One thing we haven’t talked much about here at WellSpent is short-term insurance. Not that it isn’t important – far from it. We had up until now just naively assumed that it was a straight-forward financial product: pay your premiums and hope you don’t crash your car.
One of the Editors at WellSpent recently changed their short-term insurer, on the advice of someone who had made the mastery of short-term insurance their personal obsession. We don’t know why. Different strokes for different folks.
We figured there must be more to insurance than sitting on hold, not claiming because you’ll lose some kind of bonus, and not claiming because the excess is…excessive.
So we asked the aforementioned Zen Master a simple question.
What’s the worst way to get short-term insurance?
** My Zen Master’s name is Dryden Doughty, from Origin Financial Services
It must be remembered that insurance is a contract between yourself and your insurer. Both parties have obligations and responsibilities. The biggest responsibility of the insurer is to honour your claim.
Given that short-term insurance is a contract, actually reading the contract should be on your to-do list. The insurance ‘contract’, or policy, will outline exactly on what basis an insurer will and won’t pay for your financial loss.
Given that your relationship with your insurer is a contractual one, differences of opinion as to what specific wording in the contract means, are not uncommon. Good insurers are generally the ones who go out of their way to find reasons to settle a claim as opposed to bad insurers who might try make repudiating (denying) your claims part of their business model.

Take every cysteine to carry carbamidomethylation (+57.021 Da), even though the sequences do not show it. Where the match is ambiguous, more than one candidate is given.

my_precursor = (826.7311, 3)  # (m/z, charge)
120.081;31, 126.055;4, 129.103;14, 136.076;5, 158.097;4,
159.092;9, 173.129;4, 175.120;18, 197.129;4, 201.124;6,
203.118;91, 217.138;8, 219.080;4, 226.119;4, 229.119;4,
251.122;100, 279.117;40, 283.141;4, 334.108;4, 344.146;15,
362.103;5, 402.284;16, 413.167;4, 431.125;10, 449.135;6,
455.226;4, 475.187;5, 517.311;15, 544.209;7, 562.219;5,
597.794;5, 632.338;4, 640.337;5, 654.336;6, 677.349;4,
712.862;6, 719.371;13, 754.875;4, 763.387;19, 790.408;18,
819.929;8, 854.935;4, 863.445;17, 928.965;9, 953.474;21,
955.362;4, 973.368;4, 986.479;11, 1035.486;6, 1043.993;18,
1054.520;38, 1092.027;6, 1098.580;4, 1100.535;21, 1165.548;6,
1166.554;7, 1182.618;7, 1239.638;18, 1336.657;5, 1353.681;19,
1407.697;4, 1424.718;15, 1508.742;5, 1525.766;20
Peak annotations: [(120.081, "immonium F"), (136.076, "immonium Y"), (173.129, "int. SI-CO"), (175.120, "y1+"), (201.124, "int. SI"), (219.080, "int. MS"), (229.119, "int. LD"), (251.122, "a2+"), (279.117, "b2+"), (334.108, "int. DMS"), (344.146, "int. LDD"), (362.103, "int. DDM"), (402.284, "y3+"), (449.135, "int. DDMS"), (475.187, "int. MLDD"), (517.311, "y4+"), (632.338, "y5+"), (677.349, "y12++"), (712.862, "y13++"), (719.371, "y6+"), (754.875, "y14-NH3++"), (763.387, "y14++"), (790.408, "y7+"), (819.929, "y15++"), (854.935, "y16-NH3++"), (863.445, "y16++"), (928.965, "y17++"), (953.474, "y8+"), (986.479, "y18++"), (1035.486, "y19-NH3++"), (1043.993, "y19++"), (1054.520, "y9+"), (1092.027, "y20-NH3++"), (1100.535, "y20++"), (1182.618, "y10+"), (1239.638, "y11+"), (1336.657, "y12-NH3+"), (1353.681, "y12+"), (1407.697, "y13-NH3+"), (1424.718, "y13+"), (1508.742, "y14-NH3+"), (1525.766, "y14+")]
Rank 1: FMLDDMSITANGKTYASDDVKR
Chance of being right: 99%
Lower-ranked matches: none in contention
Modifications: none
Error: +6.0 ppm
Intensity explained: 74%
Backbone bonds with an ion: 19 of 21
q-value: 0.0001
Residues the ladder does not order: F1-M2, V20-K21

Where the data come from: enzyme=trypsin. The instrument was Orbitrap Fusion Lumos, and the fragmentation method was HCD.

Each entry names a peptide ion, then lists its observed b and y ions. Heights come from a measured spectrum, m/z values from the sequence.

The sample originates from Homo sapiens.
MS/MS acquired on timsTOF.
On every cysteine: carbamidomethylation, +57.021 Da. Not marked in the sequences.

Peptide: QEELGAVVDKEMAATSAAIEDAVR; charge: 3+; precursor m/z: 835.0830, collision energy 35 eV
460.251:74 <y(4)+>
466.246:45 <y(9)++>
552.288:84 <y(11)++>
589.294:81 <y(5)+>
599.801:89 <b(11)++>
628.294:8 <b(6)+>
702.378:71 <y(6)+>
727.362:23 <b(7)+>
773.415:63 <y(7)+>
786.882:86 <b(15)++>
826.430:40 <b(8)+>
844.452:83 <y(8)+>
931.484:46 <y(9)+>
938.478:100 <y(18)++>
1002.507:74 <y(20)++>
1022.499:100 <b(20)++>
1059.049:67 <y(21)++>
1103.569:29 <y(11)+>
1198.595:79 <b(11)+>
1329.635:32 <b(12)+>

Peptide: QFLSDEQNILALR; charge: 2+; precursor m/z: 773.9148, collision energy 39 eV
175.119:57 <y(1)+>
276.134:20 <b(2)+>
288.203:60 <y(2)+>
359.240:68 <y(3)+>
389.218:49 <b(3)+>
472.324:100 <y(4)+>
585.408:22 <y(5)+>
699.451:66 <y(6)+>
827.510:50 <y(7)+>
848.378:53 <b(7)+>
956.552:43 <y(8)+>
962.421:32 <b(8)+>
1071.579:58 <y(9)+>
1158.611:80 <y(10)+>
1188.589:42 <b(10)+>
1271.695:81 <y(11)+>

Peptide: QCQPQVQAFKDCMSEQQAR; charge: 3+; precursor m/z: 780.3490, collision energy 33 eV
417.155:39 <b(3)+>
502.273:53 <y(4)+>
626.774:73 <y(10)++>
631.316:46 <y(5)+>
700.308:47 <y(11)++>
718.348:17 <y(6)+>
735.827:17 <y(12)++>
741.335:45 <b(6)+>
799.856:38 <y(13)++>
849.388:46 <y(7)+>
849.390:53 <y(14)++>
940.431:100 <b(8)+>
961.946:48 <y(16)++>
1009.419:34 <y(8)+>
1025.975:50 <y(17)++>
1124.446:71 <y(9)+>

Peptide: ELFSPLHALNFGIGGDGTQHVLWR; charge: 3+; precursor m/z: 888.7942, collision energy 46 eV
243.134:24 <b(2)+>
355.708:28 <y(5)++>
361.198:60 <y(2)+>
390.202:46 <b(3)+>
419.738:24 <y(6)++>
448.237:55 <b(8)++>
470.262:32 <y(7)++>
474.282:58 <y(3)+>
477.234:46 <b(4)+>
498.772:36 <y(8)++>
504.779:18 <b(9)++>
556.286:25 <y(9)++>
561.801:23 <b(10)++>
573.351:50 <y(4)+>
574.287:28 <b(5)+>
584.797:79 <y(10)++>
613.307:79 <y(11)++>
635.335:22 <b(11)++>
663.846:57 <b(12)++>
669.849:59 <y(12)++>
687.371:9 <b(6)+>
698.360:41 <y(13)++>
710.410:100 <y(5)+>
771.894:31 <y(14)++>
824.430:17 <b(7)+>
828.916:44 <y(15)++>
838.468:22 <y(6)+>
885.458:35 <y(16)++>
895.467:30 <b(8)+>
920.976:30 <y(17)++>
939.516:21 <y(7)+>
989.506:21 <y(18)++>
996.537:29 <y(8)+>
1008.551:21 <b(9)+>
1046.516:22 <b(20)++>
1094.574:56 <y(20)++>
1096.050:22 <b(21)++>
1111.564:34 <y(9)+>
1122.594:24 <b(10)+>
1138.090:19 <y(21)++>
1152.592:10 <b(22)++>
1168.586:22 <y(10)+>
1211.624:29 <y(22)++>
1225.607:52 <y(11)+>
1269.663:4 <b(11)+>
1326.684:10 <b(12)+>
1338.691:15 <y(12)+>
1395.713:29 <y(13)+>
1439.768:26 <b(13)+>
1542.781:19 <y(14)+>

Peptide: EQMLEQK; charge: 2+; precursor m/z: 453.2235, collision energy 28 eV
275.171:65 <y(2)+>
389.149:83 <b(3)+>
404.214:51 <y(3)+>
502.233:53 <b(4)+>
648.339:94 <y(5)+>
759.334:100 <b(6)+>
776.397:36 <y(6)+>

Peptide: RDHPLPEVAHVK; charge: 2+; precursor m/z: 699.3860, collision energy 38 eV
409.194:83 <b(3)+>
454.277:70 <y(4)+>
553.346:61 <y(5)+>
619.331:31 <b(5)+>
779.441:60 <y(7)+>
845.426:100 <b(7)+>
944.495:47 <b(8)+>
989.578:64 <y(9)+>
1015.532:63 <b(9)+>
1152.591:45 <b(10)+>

How to find a good insurer?
Insurers’ percentage of claims paid of those submitted are public knowledge. The office of the Short Term Insurance Ombudsman also publishes annual data showing the number (and percentage) of complaints brought against various insurers.
In a perfect world, we’d read the full policy wording, but we understand that this is pretty boring. So in the spirit of keeping your attention long enough to leave you with something useful, commit yourself to at least doing the following:
Avoid the likelihood of any differences of opinion arising around your policy wording by specifically commenting on ‘previous claims or losses’.
All insurers ask this very loaded question. Most clients remember the accident from last year but very few remember or mention the lost cellphone from two years ago, especially as it wasn’t worth your while to even claim. If an insurer finds out about previous claims or losses that were not disclosed at the time you entered into your contract, they have grounds to void the entire policy.
‘Void’ is just another way of saying ‘not legally binding’, or ‘completely empty’, like your lounge after being robbed. Insurers can and will refuse your claim, should you have (even by mistake) misrepresented your prior losses and claims.
Some insurers will try and identify such prior losses at the start of the policy, while others only bother at claim stage. Better to consider an insurer who leaves nothing to the point in time, where it might be too late.
Each question asked by the insurer will have a very specific purpose, and if answered incorrectly can be used to not settle claims.
The classic example would be: Do you have burglar bars on all your opening windows?
You answer ‘yes’, but forget (or think it’s irrelevant) that one of your small bathroom windows has not yet had bars fitted as there was some annoying DIY that needed to be attended to first.